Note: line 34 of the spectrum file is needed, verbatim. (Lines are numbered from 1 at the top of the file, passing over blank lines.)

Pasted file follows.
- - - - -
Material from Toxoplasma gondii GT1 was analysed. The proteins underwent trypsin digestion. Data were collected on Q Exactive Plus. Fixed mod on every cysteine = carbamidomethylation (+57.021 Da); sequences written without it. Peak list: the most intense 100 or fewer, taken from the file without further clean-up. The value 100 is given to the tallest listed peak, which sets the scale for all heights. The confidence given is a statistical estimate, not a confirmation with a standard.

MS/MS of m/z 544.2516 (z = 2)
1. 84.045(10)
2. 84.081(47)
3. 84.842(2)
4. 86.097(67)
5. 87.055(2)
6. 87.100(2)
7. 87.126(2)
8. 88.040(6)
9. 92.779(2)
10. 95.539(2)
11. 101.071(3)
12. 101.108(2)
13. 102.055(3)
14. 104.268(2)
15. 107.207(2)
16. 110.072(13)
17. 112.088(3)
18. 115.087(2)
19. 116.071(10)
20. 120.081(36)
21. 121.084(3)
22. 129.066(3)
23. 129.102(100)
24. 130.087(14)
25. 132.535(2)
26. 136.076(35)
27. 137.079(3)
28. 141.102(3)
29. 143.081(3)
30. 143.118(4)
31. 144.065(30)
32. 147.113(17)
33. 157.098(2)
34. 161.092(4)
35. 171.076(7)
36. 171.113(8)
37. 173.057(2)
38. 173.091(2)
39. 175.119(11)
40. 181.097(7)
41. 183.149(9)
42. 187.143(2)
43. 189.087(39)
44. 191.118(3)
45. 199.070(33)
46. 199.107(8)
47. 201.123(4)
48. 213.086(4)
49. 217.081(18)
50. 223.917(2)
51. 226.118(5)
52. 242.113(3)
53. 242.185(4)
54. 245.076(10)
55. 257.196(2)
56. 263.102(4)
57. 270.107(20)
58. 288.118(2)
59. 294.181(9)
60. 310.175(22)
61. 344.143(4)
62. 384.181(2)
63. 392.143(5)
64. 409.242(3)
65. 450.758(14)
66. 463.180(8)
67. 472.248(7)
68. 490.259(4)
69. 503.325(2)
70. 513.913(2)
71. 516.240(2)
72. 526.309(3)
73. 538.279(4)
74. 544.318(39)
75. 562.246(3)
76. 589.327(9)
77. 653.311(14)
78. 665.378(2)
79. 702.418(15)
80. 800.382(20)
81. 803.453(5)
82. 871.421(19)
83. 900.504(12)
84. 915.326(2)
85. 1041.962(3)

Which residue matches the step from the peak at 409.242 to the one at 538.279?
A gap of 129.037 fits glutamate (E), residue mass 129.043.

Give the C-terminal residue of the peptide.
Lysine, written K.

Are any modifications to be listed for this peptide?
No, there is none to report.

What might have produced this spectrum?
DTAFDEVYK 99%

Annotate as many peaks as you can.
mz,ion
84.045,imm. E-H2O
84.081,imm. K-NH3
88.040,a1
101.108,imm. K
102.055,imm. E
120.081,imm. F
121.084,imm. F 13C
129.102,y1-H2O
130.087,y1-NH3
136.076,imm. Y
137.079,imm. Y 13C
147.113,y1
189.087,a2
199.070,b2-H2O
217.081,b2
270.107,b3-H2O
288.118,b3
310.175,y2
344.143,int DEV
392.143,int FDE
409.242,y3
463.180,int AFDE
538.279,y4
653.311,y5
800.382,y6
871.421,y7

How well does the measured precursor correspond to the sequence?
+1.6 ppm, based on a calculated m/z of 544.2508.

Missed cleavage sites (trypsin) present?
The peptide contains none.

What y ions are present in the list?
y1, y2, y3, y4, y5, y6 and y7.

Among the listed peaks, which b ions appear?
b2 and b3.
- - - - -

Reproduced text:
32. 147.113(17)